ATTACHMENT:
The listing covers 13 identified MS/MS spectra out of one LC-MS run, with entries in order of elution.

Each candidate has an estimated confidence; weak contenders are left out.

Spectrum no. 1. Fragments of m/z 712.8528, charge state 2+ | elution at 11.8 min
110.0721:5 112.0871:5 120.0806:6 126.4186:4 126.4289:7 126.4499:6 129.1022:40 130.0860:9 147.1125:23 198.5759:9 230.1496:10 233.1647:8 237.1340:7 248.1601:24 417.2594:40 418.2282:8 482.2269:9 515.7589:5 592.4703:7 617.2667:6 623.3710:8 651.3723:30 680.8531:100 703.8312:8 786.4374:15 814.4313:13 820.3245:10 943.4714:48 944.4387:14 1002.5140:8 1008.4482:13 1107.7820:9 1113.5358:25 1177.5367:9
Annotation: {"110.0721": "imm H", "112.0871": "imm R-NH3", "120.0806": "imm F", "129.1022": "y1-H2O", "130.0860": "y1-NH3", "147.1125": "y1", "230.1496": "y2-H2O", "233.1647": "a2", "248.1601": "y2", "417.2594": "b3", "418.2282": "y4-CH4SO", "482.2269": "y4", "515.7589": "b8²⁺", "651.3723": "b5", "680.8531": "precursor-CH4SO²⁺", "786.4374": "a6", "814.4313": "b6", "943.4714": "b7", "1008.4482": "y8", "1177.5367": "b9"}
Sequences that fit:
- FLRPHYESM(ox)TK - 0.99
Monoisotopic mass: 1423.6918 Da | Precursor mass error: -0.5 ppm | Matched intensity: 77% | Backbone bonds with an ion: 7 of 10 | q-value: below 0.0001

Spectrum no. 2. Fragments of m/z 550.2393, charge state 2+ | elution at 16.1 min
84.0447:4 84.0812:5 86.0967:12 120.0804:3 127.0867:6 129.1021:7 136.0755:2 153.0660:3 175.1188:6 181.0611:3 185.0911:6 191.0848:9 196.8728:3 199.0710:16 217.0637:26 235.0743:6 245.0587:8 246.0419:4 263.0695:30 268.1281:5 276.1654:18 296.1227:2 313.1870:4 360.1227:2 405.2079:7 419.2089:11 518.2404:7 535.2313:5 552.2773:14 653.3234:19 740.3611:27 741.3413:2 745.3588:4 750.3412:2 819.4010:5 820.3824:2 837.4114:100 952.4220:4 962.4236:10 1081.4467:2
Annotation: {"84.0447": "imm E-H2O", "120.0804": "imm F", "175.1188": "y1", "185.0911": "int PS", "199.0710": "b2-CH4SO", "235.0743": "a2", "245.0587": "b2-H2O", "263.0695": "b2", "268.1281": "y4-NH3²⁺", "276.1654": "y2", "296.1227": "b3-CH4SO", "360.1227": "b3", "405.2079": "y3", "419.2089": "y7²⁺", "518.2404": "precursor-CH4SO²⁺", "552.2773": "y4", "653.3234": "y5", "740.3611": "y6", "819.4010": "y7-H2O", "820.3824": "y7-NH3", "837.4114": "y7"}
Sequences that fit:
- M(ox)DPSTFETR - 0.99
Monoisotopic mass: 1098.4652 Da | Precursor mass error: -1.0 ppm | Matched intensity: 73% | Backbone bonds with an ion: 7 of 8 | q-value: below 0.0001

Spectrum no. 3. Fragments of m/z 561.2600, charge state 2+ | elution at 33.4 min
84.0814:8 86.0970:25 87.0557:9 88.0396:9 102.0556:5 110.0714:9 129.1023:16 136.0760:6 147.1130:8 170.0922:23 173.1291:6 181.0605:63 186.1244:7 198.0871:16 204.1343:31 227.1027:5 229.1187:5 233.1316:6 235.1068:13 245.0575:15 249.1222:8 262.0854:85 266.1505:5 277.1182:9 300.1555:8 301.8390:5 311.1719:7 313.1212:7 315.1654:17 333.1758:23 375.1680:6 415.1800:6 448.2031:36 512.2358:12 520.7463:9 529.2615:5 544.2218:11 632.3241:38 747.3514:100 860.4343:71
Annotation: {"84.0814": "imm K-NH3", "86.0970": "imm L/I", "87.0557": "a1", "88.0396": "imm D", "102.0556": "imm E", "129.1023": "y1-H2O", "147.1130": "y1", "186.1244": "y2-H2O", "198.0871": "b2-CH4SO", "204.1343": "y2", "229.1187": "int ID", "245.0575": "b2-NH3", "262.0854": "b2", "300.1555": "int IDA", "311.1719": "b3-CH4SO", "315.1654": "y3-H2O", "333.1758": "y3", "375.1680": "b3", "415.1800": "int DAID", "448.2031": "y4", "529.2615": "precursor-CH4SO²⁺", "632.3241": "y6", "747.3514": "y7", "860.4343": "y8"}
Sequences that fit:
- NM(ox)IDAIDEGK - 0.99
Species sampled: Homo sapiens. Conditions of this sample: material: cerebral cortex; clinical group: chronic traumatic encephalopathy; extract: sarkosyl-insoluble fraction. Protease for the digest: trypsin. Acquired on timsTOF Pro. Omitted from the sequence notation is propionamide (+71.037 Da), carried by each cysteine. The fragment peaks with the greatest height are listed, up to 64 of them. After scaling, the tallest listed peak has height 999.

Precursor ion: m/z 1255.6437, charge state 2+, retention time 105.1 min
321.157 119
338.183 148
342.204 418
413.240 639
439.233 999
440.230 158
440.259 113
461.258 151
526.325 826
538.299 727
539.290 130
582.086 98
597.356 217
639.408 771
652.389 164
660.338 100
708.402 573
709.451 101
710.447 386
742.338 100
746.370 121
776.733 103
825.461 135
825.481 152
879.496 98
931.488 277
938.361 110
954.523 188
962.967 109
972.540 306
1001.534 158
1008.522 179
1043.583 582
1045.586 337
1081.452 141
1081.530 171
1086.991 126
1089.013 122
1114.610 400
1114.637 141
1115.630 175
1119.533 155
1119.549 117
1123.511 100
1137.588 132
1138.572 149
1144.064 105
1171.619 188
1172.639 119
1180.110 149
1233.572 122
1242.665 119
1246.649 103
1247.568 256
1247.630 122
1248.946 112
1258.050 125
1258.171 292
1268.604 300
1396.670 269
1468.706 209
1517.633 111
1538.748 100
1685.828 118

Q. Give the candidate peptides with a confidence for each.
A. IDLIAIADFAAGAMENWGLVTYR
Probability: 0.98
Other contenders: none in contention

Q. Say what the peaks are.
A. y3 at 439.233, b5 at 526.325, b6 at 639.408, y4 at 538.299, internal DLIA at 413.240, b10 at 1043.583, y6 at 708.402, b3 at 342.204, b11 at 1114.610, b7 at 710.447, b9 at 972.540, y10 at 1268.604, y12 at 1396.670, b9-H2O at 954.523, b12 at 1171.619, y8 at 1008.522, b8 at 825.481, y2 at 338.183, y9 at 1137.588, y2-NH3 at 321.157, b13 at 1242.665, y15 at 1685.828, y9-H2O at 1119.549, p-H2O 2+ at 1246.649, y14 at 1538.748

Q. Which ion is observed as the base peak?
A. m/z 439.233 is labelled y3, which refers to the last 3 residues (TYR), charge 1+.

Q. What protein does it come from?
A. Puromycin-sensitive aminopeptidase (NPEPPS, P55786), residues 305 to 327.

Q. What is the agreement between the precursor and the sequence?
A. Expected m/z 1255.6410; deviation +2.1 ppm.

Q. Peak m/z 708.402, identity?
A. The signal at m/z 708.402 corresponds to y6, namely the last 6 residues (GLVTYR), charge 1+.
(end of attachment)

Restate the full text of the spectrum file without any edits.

The listing covers 13 identified MS/MS spectra out of one LC-MS run, with entries in order of elution.

Each candidate has an estimated confidence; weak contenders are left out.

Spectrum no. 1. Fragments of m/z 712.8528, charge state 2+ | elution at 11.8 min
110.0721:5 112.0871:5 120.0806:6 126.4186:4 126.4289:7 126.4499:6 129.1022:40 130.0860:9 147.1125:23 198.5759:9 230.1496:10 233.1647:8 237.1340:7 248.1601:24 417.2594:40 418.2282:8 482.2269:9 515.7589:5 592.4703:7 617.2667:6 623.3710:8 651.3723:30 680.8531:100 703.8312:8 786.4374:15 814.4313:13 820.3245:10 943.4714:48 944.4387:14 1002.5140:8 1008.4482:13 1107.7820:9 1113.5358:25 1177.5367:9
Annotation: {"110.0721": "imm H", "112.0871": "imm R-NH3", "120.0806": "imm F", "129.1022": "y1-H2O", "130.0860": "y1-NH3", "147.1125": "y1", "230.1496": "y2-H2O", "233.1647": "a2", "248.1601": "y2", "417.2594": "b3", "418.2282": "y4-CH4SO", "482.2269": "y4", "515.7589": "b8²⁺", "651.3723": "b5", "680.8531": "precursor-CH4SO²⁺", "786.4374": "a6", "814.4313": "b6", "943.4714": "b7", "1008.4482": "y8", "1177.5367": "b9"}
Sequences that fit:
- FLRPHYESM(ox)TK - 0.99
Monoisotopic mass: 1423.6918 Da | Precursor mass error: -0.5 ppm | Matched intensity: 77% | Backbone bonds with an ion: 7 of 10 | q-value: below 0.0001

Spectrum no. 2. Fragments of m/z 550.2393, charge state 2+ | elution at 16.1 min
84.0447:4 84.0812:5 86.0967:12 120.0804:3 127.0867:6 129.1021:7 136.0755:2 153.0660:3 175.1188:6 181.0611:3 185.0911:6 191.0848:9 196.8728:3 199.0710:16 217.0637:26 235.0743:6 245.0587:8 246.0419:4 263.0695:30 268.1281:5 276.1654:18 296.1227:2 313.1870:4 360.1227:2 405.2079:7 419.2089:11 518.2404:7 535.2313:5 552.2773:14 653.3234:19 740.3611:27 741.3413:2 745.3588:4 750.3412:2 819.4010:5 820.3824:2 837.4114:100 952.4220:4 962.4236:10 1081.4467:2
Annotation: {"84.0447": "imm E-H2O", "120.0804": "imm F", "175.1188": "y1", "185.0911": "int PS", "199.0710": "b2-CH4SO", "235.0743": "a2", "245.0587": "b2-H2O", "263.0695": "b2", "268.1281": "y4-NH3²⁺", "276.1654": "y2", "296.1227": "b3-CH4SO", "360.1227": "b3", "405.2079": "y3", "419.2089": "y7²⁺", "518.2404": "precursor-CH4SO²⁺", "552.2773": "y4", "653.3234": "y5", "740.3611": "y6", "819.4010": "y7-H2O", "820.3824": "y7-NH3", "837.4114": "y7"}
Sequences that fit:
- M(ox)DPSTFETR - 0.99
Monoisotopic mass: 1098.4652 Da | Precursor mass error: -1.0 ppm | Matched intensity: 73% | Backbone bonds with an ion: 7 of 8 | q-value: below 0.0001

Spectrum no. 3. Fragments of m/z 561.2600, charge state 2+ | elution at 33.4 min
84.0814:8 86.0970:25 87.0557:9 88.0396:9 102.0556:5 110.0714:9 129.1023:16 136.0760:6 147.1130:8 170.0922:23 173.1291:6 181.0605:63 186.1244:7 198.0871:16 204.1343:31 227.1027:5 229.1187:5 233.1316:6 235.1068:13 245.0575:15 249.1222:8 262.0854:85 266.1505:5 277.1182:9 300.1555:8 301.8390:5 311.1719:7 313.1212:7 315.1654:17 333.1758:23 375.1680:6 415.1800:6 448.2031:36 512.2358:12 520.7463:9 529.2615:5 544.2218:11 632.3241:38 747.3514:100 860.4343:71
Annotation: {"84.0814": "imm K-NH3", "86.0970": "imm L/I", "87.0557": "a1", "88.0396": "imm D", "102.0556": "imm E", "129.1023": "y1-H2O", "147.1130": "y1", "186.1244": "y2-H2O", "198.0871": "b2-CH4SO", "204.1343": "y2", "229.1187": "int ID", "245.0575": "b2-NH3", "262.0854": "b2", "300.1555": "int IDA", "311.1719": "b3-CH4SO", "315.1654": "y3-H2O", "333.1758": "y3", "375.1680": "b3", "415.1800": "int DAID", "448.2031": "y4", "529.2615": "precursor-CH4SO²⁺", "632.3241": "y6", "747.3514": "y7", "860.4343": "y8"}
Sequences that fit:
- NM(ox)IDAIDEGK - 0.99
Species sampled: Homo sapiens. Conditions of this sample: material: cerebral cortex; clinical group: chronic traumatic encephalopathy; extract: sarkosyl-insoluble fraction. Protease for the digest: trypsin. Acquired on timsTOF Pro. Omitted from the sequence notation is propionamide (+71.037 Da), carried by each cysteine. The fragment peaks with the greatest height are listed, up to 64 of them. After scaling, the tallest listed peak has height 999.

Precursor ion: m/z 1255.6437, charge state 2+, retention time 105.1 min
321.157 119
338.183 148
342.204 418
413.240 639
439.233 999
440.230 158
440.259 113
461.258 151
526.325 826
538.299 727
539.290 130
582.086 98
597.356 217
639.408 771
652.389 164
660.338 100
708.402 573
709.451 101
710.447 386
742.338 100
746.370 121
776.733 103
825.461 135
825.481 152
879.496 98
931.488 277
938.361 110
954.523 188
962.967 109
972.540 306
1001.534 158
1008.522 179
1043.583 582
1045.586 337
1081.452 141
1081.530 171
1086.991 126
1089.013 122
1114.610 400
1114.637 141
1115.630 175
1119.533 155
1119.549 117
1123.511 100
1137.588 132
1138.572 149
1144.064 105
1171.619 188
1172.639 119
1180.110 149
1233.572 122
1242.665 119
1246.649 103
1247.568 256
1247.630 122
1248.946 112
1258.050 125
1258.171 292
1268.604 300
1396.670 269
1468.706 209
1517.633 111
1538.748 100
1685.828 118

Q. Give the candidate peptides with a confidence for each.
A. IDLIAIADFAAGAMENWGLVTYR
Probability: 0.98
Other contenders: none in contention

Q. Say what the peaks are.
A. y3 at 439.233, b5 at 526.325, b6 at 639.408, y4 at 538.299, internal DLIA at 413.240, b10 at 1043.583, y6 at 708.402, b3 at 342.204, b11 at 1114.610, b7 at 710.447, b9 at 972.540, y10 at 1268.604, y12 at 1396.670, b9-H2O at 954.523, b12 at 1171.619, y8 at 1008.522, b8 at 825.481, y2 at 338.183, y9 at 1137.588, y2-NH3 at 321.157, b13 at 1242.665, y15 at 1685.828, y9-H2O at 1119.549, p-H2O 2+ at 1246.649, y14 at 1538.748

Q. Which ion is observed as the base peak?
A. m/z 439.233 is labelled y3, which refers to the last 3 residues (TYR), charge 1+.

Q. What protein does it come from?
A. Puromycin-sensitive aminopeptidase (NPEPPS, P55786), residues 305 to 327.

Q. What is the agreement between the precursor and the sequence?
A. Expected m/z 1255.6410; deviation +2.1 ppm.

Q. Peak m/z 708.402, identity?
A. The signal at m/z 708.402 corresponds to y6, namely the last 6 residues (GLVTYR), charge 1+.